Embryons desséchés ("Desiccated embryos") is a piano composition by Erik Satie, composed in the summer of 1913. The composition consists of three little "movements", each taking about two to three minutes to play.
1. (Desiccated embryo) of a Holothurian (30 June 1913), dedicated to Suzanne Roux:
See: sea cucumber. Note that this type of animal has no eyes.
The music of this first part of the composition concentrates on the so-called "purring" of the holothurian, besides making fun of Loïsa Puget's songMon rocher de Saint-Malo ("My rock of Saint-Malo" – a then popular salon composition, which Satie had probably played numerous times in his cabaretpianistCAREER). That this song is intended is already suggested by the introduction: Satie writes above the score, "[...] I observed a Holothurian in the bay of Saint-Malo." Further he writes following remarks in the score, when "quoting" the melody of the song: "What a nice rock!" and the second time: "That was a nice rock! How sticky!". Going submarine in a bay in Brittany, might also have been a wink from Satie to his (former) friend Debussy: three years earlier this composer had published the piano piece La cathédrale engloutie (Préludes, book I, No. 10), alluding to the legendary city of Ys, submersed in a bay in Brittany. There's even a reproach implied: as friends, they had renounced romanticism in the late 19th century: since, Debussy apparently had turned to romanticised myths about submersed cities and the like, as a subject for his compositions. Satie's statement is clear: he had remained true to himself, taking as subject for his composition something "he had seen with his own eyes".
2. (Desiccated embryo) of an Edriophthalma (1 July 1913), dedicated to Edouard Dreyfus:
It is not clear whether Satie had in mind any of these animals in particular, or that he just wanted to make reference to this group of crustaceans in general, for their "underdog"-like qualities (which he describes as subdue and morose in the score). Anyway, in this part of the composition he makes fun of Frédéric Chopin's Funeral March from his Piano Sonata No. 2 in B-flat minor (by the way calling it a "famous" mazurka by Schubert – now, there is no "famous" mazurka by Schubert: Schubert composed many dances, but no mazurkas – mazurkas are Polish dances: Chopin had been the most famous Polish composer that ever lived in Paris, and he had particularly favoured the composition of mazurkas... that's the link Satie makes).
3. (Desiccated embryo) of a Podophthalma (4 July 1913), dedicated to Jane Mortier:
Podophthalmia are stalk-eyed crustaceans, like crabs and lobsters (and various types of mostly larger shrimp), now grouped as Decapoda (i.e. ten-legged crustaceans).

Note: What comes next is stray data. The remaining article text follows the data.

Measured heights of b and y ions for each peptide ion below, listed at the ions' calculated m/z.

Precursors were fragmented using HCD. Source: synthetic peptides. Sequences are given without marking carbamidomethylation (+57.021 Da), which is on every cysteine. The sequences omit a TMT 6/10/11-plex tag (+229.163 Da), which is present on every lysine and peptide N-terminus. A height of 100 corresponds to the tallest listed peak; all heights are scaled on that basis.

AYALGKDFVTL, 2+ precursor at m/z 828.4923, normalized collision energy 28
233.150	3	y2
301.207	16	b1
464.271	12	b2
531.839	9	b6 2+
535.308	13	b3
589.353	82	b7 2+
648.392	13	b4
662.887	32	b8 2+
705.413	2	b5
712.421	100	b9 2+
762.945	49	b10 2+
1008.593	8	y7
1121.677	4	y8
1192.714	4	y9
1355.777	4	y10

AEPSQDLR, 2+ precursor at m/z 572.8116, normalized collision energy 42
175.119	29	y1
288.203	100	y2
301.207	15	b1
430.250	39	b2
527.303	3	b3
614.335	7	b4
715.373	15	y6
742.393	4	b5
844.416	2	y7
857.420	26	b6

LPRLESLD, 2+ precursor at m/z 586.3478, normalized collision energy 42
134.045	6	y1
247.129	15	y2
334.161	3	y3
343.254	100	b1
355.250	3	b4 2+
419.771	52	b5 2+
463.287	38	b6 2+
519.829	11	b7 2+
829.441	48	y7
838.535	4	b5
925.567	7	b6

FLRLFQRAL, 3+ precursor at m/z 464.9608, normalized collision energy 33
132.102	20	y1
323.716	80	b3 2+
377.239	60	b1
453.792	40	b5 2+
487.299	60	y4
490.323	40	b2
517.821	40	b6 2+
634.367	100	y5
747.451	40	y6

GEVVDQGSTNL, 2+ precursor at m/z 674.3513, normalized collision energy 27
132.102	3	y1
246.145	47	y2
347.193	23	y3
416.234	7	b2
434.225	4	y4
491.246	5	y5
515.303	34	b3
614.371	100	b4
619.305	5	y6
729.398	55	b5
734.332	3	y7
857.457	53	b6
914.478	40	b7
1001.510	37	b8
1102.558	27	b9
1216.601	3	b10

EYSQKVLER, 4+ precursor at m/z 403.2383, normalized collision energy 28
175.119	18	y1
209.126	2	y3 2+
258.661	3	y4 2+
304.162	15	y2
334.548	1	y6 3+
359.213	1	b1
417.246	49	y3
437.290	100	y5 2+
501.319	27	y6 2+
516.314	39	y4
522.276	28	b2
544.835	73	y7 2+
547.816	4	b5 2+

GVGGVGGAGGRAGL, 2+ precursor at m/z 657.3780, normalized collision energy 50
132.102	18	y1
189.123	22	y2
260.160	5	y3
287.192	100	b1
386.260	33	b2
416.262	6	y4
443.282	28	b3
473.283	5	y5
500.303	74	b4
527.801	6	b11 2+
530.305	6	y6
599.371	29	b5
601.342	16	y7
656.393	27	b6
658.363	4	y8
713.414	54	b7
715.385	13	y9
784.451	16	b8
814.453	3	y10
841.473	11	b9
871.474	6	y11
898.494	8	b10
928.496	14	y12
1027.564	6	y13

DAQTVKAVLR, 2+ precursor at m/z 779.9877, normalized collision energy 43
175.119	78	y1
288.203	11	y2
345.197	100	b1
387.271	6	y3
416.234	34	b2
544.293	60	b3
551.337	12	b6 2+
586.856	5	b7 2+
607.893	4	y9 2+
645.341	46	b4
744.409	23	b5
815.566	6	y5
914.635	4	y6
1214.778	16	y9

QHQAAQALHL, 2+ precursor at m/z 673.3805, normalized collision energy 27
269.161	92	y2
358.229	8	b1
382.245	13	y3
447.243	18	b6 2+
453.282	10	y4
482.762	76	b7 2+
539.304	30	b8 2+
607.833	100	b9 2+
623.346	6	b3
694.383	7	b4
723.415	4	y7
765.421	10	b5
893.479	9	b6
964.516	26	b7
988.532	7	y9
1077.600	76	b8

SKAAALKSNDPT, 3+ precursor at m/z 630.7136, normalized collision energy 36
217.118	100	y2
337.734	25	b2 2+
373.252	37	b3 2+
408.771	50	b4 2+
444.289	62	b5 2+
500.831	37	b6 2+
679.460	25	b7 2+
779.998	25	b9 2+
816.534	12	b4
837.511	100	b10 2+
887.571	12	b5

In the score, Satie mentions the "hunter"-like qualities of podophthalmia, so the music is conceived as a miniature hunt. Note that hunts have quite a tradition in classical music, from early baroque keyboard music, over Vivaldi, several classical era composers and romantic opera composers to César Franck. Nonetheless, in music a hunting sea animal can be considered a one-of-a-kind.
Satie also points out that podophthalmia are delicious nourriture: he was particularlyFOND of this kind of sea-food himself.
Satie concludes his triptych with a coda marked, "Obligatory cadenza (by the composer.)" Consisting, as it does, of more than half a page of fortissimoF-major chords and arpeggios, this grandiose flourish is hilariously incongruous with the modest proportions of the piece as a whole. It appears to be a pastiche of the end of Beethoven's Eighth Symphony, and of Beethoven's style, the "endless coda".
Composer/conductor Friedrich Cerha orchestrated Embryons desséchés for a 1970 recording of Satie's orchestral music (CE 31018) by his ensemble, "Die Reihe." This performance of Embryons desséchés features an actress reciting the narratives from Satie's original score synchronously with the music, even though the composer disapproved of such a practice.
In the 20th century both Edriophthalma and Podophthalmia would become classified in the Malacostraca class of the Crustaceasubphylum of theArthropodaphylum; the use of the terms Edriophthalma and Podophthalmia became obsolete with regard to the taxonomy of crustaceans.
As to the sources Satie might have had to make references to Podophthalmia and Edriophthalmata: in early evolutionary biology these crustaceans (and notably also their embryos) were studied by Fritz Müller, in his book Facts and Arguments for Darwin, published in German in 1863, and available in English in 1869. The images below are taken from the Project Gutenberg publication of that book (E-text N° 6475):
From Chapter 8 — Developmental History of Edriophthalma:
Figure 36. Embryo of Ligia in the egg, magnified 15 diam. B. yelk; L. liver.
Figure 38. Embryo of a Philoscia in the egg, magnified 25 diam.
Figure 39. Embryo of Cryptoniscus planarioides, magnified 90 diam.
Figure 43. Embryo of a Corophium, magnified 90 diam.
From Chapter 7 — Developmental History of Podophthalma:
FIGURE 34. Embryo of a Squilla, magnified 45 diam. a. heart.
The book also shows other development stages of these animals (zoea, larva), even odder in shape.